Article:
Layer Up: Zheng-Hong Lu poses with the Multi-Access-Chamber System in which one of the chambers is used to layer molecules to develop FOLEDs.
Given the cost and fragility of glass, Professor Zheng-Hong Lu is pioneering the field of flexible organic light emitting diodes (FOLEDs). With two patents pending, his flexible screen technology could provide consumers with devices like a roll-up TV and engineers with a viable-and bendable-glass alternative.
Present Position: Professor, Department of Materials Science and Engineering, University of Toronto
Degrees: B.S. and M.S. in Physics, Yunnan University, China; Ph.D. in Engineering Physics, University of Montreal
Describe what you do when at cocktail parties: We electrically activate organic molecules to emit colorful light.
How flexible screen technology works: FOLEDs are made on flexible materials, including transparent plastic films and reflective metal foils that can bend or roll into any shape. We develop FOLEDs by stacking layers of different molecules to convert electrical energy into light energy. By intersecting a positive electrode and a negative electrode, we can define the active light-emission area that forms one pixel in a flat-panel display. OLEDs (organic light emitting devices) convert electric energy directly into visible light, and the process is much more efficient than that of a conventional light bulb.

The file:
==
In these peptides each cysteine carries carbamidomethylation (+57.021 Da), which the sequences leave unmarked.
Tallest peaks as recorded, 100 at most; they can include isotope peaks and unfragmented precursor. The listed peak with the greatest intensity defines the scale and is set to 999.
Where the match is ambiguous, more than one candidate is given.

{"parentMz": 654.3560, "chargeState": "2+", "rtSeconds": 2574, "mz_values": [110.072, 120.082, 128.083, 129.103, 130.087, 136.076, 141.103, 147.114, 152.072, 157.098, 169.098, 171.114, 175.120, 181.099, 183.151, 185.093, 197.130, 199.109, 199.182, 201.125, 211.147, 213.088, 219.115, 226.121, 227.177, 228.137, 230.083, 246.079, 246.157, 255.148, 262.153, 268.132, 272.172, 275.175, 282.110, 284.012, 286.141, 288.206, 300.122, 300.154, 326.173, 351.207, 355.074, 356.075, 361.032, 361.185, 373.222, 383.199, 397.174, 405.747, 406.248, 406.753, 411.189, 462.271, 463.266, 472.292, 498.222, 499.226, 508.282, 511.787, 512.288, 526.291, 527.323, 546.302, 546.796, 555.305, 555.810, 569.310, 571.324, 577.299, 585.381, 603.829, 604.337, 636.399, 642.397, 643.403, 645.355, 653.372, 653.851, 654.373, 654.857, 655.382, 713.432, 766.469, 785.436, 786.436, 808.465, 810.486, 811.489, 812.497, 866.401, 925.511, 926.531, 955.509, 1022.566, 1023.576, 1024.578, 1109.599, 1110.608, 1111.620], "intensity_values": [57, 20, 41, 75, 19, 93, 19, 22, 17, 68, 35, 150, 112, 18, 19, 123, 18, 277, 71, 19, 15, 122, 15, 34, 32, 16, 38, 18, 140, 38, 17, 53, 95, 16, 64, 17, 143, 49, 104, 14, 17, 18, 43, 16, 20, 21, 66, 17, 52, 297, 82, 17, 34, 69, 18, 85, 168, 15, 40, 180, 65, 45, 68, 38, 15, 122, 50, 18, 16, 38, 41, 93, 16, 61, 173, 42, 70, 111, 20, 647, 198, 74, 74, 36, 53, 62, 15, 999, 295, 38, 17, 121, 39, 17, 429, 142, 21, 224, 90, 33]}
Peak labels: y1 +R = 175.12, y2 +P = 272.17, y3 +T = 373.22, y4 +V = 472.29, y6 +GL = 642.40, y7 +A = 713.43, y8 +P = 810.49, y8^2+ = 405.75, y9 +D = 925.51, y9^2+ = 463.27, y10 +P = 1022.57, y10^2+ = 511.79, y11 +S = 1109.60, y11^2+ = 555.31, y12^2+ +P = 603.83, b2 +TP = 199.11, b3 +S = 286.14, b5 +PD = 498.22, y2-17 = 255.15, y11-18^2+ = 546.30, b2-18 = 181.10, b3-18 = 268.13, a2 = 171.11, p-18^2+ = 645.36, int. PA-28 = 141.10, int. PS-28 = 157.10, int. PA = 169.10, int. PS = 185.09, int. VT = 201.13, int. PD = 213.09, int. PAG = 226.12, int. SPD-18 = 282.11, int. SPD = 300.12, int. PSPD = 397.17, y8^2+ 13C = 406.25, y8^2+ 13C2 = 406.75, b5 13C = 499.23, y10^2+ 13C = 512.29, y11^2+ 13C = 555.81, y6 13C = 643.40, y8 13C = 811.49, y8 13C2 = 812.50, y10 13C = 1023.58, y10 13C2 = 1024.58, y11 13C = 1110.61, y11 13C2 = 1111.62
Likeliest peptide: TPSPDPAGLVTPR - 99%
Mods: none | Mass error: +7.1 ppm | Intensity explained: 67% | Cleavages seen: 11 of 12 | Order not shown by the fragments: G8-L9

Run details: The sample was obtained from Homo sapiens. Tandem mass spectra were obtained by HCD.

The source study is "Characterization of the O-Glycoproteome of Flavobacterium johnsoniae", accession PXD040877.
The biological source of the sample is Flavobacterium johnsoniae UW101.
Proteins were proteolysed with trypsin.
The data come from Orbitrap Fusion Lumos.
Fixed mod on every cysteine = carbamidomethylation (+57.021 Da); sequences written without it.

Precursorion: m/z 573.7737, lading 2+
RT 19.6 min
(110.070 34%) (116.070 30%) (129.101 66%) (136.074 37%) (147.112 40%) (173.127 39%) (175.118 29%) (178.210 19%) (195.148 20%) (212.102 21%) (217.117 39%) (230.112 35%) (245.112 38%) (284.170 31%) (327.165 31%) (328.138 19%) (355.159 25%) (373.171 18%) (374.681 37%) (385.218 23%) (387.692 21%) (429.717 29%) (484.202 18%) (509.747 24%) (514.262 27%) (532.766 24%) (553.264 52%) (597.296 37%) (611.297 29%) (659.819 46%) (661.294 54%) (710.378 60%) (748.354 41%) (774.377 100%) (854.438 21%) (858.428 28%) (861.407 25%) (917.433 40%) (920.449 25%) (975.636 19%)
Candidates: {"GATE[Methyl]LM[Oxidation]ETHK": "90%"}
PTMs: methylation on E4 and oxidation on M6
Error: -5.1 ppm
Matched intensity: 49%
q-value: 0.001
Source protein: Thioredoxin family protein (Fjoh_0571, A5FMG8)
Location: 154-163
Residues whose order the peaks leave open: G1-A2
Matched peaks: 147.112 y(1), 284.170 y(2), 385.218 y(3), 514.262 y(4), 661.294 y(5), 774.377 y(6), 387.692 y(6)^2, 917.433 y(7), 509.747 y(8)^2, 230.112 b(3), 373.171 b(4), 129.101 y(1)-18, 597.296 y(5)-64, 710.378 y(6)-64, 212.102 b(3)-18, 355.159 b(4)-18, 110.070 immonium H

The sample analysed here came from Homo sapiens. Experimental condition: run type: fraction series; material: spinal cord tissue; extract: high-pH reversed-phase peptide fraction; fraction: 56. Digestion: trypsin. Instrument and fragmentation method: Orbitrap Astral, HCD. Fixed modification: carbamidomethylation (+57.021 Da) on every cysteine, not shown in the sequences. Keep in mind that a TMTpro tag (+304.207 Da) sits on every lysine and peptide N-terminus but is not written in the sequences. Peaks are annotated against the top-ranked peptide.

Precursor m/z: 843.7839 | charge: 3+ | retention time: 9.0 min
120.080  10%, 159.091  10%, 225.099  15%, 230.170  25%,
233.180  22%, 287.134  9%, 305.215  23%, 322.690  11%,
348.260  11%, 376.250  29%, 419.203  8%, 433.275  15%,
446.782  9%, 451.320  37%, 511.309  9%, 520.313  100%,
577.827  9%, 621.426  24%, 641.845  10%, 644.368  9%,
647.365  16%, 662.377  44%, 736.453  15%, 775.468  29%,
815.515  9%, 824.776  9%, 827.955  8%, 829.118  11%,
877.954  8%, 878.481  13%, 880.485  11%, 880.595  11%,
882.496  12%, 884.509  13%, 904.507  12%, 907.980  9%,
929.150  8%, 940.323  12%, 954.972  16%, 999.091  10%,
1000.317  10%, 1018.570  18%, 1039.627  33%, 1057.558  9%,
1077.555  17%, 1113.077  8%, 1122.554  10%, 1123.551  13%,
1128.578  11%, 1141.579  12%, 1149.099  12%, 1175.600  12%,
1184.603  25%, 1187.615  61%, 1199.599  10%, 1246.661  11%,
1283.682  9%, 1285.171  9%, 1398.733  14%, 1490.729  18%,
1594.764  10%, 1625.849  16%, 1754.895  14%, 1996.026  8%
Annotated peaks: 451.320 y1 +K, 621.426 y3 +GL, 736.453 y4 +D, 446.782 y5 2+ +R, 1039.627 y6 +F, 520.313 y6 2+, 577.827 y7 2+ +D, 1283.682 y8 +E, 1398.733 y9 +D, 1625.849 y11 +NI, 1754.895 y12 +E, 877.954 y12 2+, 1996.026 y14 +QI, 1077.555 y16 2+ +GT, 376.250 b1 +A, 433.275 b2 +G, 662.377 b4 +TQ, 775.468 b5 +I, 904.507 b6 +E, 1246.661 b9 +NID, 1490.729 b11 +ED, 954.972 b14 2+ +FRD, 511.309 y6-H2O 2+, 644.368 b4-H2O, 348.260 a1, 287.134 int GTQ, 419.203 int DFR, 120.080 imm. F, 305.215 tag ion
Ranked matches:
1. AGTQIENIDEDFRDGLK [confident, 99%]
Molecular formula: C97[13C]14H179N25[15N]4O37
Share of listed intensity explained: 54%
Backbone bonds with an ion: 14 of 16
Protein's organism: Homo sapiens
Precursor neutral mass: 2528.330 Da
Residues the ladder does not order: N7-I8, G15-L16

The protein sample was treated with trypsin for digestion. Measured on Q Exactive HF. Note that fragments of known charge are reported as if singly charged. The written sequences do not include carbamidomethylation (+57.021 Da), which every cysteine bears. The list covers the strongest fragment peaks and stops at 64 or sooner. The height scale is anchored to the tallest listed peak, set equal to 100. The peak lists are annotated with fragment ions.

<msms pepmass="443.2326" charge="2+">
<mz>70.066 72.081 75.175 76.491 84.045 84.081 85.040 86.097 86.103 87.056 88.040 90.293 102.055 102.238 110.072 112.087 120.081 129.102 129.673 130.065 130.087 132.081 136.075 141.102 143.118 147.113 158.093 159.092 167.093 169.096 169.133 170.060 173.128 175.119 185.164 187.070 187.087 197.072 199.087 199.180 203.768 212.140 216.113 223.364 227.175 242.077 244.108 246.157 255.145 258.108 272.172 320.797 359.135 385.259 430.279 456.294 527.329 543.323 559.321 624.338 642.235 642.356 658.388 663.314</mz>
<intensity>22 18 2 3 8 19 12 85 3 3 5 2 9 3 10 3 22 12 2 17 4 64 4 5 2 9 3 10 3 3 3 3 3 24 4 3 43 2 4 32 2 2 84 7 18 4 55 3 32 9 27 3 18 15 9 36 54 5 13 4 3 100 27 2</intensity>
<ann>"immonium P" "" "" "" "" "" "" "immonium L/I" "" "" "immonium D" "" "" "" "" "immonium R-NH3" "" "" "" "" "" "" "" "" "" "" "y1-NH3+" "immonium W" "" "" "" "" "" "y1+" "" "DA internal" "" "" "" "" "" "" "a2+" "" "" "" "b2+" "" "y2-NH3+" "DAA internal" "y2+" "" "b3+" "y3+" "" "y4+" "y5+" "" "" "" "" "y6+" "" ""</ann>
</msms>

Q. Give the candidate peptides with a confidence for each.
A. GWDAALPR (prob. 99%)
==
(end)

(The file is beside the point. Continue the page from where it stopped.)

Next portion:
What is the benefit of OLEDs vs. traditional LCD? With traditional LCDs, you need to inject liquid crystal inside, which makes it a two-layer glass, plus a light bulb behind the glass screen. With OLEDs, you can make one-layer glass, which is cheaper, easier to make, and given a thickness about 1/10 of a human hair, weighs less too
How can engineers use it? Aerospace engineers can use flexible screen technology for space exploration, where a portable display would save weight, space, and money. Automotive engineers could use the crash-friendly FOLEDs for headlights on cars. For entertainment it could work as active wallpaper or a wall-sized television.
When do you expect flexible screen technology to be available? In two to three years, we hope to have a marketable device, like a cellphone, or TV display.
For more info, go to www.ecf.utoronto.ca/~luzheng